Peter Drake sat with us as we were finishing our game and offered to teach me his new game design Fireknife! This is a light multiplayer press-your-luck and climbing game with some similarities to KC's Havoc: the Hundred Years War that we released about 9 years ago. Players are Samoan fire knife dancers attempting to put on the most impressive dance. Players draw or exchange cards trying to collect a good set of dance move cards until someone decides to start dancing. This is where the game deviates from other climbing games: each card played by another player can only be followed (or in some cases preceded) by a specific type of card. For example, a knife toss must be followed by a knife catch. The finale must be the last card played. Players take turns playing a single card at a time (they can also opt of the dance if they want to observe) until everyone passes.
There are some special action cards that can be devastating, such as discarding your entire hand or the dance cards played so far. This pushes the game into the very light "take that" spectrum for me, which I'm sure is exactly where Peter intends for it to live. My main complaint is the lack of any reward for finishing with the second best dance in a larger multi-player game. It was frustrating achieving a very high dance score but not gaining any points when I was barely edged out a few times. I suggested he consider giving half points to the runner up when there are more than 3 players. Fun game and Peter produced a very nice looking prototype deck.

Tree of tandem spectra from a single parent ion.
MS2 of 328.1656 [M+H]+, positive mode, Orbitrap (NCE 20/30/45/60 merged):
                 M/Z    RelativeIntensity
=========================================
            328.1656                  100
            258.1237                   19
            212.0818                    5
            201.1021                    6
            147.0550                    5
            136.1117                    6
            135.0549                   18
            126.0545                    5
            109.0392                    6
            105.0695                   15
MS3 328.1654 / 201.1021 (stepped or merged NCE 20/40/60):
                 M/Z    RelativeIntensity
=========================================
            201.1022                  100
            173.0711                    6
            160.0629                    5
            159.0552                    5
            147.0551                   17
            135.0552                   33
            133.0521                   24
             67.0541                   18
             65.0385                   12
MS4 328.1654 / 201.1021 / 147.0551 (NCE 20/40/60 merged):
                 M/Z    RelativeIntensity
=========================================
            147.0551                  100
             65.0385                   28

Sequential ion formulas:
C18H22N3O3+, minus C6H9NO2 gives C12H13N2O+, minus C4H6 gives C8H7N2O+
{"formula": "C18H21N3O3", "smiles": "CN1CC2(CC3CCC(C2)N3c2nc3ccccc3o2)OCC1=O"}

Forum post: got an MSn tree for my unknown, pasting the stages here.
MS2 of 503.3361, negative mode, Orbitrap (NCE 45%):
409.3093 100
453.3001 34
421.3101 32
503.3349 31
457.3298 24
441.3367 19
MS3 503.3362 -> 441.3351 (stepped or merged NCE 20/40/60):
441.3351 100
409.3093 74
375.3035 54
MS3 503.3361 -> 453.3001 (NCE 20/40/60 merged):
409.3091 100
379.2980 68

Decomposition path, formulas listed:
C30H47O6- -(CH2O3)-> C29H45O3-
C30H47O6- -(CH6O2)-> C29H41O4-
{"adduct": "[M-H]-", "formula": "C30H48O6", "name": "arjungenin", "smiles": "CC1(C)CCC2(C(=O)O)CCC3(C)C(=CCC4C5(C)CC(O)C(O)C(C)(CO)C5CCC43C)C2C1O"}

Saturday afternoon we did our regular 18xx game, this time 18NEB with Matt and Greg. I still love 18xx but my play quality seems to be declining every year I play. Or maybe everyone else I play with is improving. As is the norm with18xx games that you only play every few years, we screwed up a few rules in a major way. Matt would have won in any case I think, so we were happy to wrap the game up around 5pm and head out to dinner.
For dinner we explored downtown Vancouver and enjoyed the Drink This celebration on foot. We enjoyed several local breweries, including Loowit Brewing and Doomsday Brewing. The highlight for me was probably the Beat Down Beet Wheat. We then enjoyed dinner at Charlies Bistro and had some fantastic shared sides and a few cocktails.
Ken and I joined up late Saturday evening for a game of Sekigahara, a two-player light block wargame not unlike the Bowen Simmons games we have been playing. I got completely destroyed by Ken but it was nice to learn the rules and finally get my copy played. I think we will return to this after we play Napoleon's Triumph and Guns of Gettysburg.
My last game of the convention was a scheduled wargame with Tripp: France '40. This is the latest Mark Simonitch game and I'm finding very much like his designs. This game covers part of Case Yellow, Germany's invasion of Belgium and France in 1940. We played the Sickle Cut scenario which depicts the latter part of Gurderian's drive to the channel. I played the French and remembered enough about how Myk stopped me in Ardennes '44 to put up a good line of defense. We didn't quite finish the game but got far enough along to see that the German's were unlikely to win. I could have played faster which I'm sure will improve now that I've got two games with this system under my belt.
A want to extend a hearty thank you to the GameStorm volunteers that put on another fantastic show this year. I hope to return in 2015.